Once the SEI reaction parameters have been adjusted, the negative electrode reaction was activated. The simulation in Figure 7a based on the typical parameters of the graphite electrode shows a good agreement with the onset of the reaction. This means that the energy activation typical value should be kept. However, the estimated temperature is slightly lower than the experimental one. The reaction factor has then been adjusted by a multiplication factor equal to 1.5 (see Figure 7b) to increase the reaction rate evolution (see Figure 7c).

thermal runaway model
a: Before Negative reaction parameter fit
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c: Negative fraction before and after parameter fit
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b: After Negative reaction parameter fit

Figure 7: Negative electrode reaction adjustments

Positive Electrode Reaction

After activating the positive electrode reaction, the simulation results with the typical values (Figure 8a and c) show that the value of the energy activation is not correct. The simulated reaction onset does not match the measured one. Thus, we started by adjusting this parameter using a multiplicative factor equal to 0.9447 obtained after several iterations. The activation energy is a sensitive parameter. Take care to use a small variation between two iterations.
Then, to match the experimental cell temperature, the heat released during the positive electrode reaction has been reduced with a multiplicative factor equal to 0.6 for the specific enthalpy.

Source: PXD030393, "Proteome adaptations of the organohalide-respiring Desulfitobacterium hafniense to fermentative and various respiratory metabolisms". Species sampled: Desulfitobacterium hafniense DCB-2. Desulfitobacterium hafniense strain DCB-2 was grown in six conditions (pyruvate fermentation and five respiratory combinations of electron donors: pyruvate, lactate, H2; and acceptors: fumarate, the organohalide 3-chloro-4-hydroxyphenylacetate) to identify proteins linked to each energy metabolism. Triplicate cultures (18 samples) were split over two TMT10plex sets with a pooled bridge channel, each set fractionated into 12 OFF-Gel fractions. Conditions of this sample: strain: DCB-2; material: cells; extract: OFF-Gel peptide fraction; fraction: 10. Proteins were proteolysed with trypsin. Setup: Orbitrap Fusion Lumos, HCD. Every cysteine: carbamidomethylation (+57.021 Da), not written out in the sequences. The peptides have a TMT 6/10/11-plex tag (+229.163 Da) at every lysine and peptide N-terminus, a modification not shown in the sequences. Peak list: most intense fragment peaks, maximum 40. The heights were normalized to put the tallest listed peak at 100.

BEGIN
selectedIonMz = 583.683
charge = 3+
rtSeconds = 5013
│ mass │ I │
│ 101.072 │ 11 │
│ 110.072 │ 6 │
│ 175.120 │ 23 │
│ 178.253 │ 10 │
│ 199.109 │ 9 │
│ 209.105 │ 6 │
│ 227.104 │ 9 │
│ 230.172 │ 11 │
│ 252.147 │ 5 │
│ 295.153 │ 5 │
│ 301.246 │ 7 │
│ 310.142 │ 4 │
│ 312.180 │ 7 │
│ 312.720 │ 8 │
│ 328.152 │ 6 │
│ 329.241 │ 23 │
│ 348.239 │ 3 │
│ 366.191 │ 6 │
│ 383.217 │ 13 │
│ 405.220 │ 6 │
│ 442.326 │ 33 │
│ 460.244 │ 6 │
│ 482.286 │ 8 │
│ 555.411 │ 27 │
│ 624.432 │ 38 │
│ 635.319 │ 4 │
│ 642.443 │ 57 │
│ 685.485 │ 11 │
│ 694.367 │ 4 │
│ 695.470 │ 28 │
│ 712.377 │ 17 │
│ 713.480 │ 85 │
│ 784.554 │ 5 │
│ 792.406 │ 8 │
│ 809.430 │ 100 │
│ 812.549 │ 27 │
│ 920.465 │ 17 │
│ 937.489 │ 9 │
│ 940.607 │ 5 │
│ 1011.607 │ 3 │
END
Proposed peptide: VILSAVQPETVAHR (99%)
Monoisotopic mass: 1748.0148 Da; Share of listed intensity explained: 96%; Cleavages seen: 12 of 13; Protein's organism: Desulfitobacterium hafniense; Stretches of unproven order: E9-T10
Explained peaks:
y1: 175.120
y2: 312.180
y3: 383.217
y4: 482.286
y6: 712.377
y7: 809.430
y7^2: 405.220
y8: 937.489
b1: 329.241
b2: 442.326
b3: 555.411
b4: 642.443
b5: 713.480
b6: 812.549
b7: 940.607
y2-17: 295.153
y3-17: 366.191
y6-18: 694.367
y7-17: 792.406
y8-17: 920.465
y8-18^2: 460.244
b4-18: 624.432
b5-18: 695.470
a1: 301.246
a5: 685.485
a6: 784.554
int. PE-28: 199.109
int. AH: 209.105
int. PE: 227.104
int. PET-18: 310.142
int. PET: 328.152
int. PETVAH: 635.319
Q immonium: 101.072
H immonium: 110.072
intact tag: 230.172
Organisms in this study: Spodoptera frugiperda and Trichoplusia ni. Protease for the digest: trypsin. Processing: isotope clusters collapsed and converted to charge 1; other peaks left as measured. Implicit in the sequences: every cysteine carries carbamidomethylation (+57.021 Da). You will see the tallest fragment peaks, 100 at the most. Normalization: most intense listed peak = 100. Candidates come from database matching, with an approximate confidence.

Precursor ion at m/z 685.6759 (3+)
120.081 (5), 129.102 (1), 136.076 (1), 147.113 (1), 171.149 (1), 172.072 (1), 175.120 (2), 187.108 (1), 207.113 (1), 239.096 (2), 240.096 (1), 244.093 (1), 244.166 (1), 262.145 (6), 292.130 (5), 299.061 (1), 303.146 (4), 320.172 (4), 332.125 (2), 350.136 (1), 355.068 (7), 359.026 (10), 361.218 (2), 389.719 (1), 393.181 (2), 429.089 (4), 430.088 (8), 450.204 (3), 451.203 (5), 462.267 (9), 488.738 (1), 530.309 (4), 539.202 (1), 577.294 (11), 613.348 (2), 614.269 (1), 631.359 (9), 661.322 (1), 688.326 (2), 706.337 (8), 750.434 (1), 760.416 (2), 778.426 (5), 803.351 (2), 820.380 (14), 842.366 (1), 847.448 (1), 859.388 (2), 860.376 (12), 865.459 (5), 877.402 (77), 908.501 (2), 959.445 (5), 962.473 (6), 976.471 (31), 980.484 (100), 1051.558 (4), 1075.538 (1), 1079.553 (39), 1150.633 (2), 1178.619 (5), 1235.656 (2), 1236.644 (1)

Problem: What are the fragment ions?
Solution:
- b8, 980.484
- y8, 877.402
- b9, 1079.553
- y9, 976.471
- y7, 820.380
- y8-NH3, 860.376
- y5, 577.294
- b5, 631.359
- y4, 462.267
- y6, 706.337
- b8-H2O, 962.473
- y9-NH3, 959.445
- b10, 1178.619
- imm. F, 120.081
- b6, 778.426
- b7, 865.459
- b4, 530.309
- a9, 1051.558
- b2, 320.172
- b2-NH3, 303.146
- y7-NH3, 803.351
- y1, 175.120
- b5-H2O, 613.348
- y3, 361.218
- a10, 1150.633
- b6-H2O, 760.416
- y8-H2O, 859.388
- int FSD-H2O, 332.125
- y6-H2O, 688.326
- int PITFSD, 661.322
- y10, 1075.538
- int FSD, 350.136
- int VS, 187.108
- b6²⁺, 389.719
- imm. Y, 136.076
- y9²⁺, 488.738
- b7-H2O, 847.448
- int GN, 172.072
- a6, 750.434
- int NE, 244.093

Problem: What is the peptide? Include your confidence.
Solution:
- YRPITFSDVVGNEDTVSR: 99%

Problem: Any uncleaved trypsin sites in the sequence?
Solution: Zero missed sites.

thermal runaway model
a: Before positive reaction parameter fit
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c: Positive fraction before and after parameter fit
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b: After positive reaction parameter fit

Figure 8: Positive thermochemical reaction adjustments

Venting

According to the experimental data in Figure 9, the cell venting took place at around 137 °C, where a low temperature drop can be observed. To fit the cell venting, three groups of parameters should be adjusted:

  • Vent area and cell head space volume: these parameters are related to the shape and design of the cell.
  • Gas amount formed by each reaction: data measured during abuse test gas analysis or taken from the literature. In the case of the LFP cell, the values of the parameters related to the gas release are taken from the literature.
  • Burst pressure: once the 2 previous group parameters have been fixed, the burst pressure should be fitted until the simulation result matches with the experimental cell temperature drop.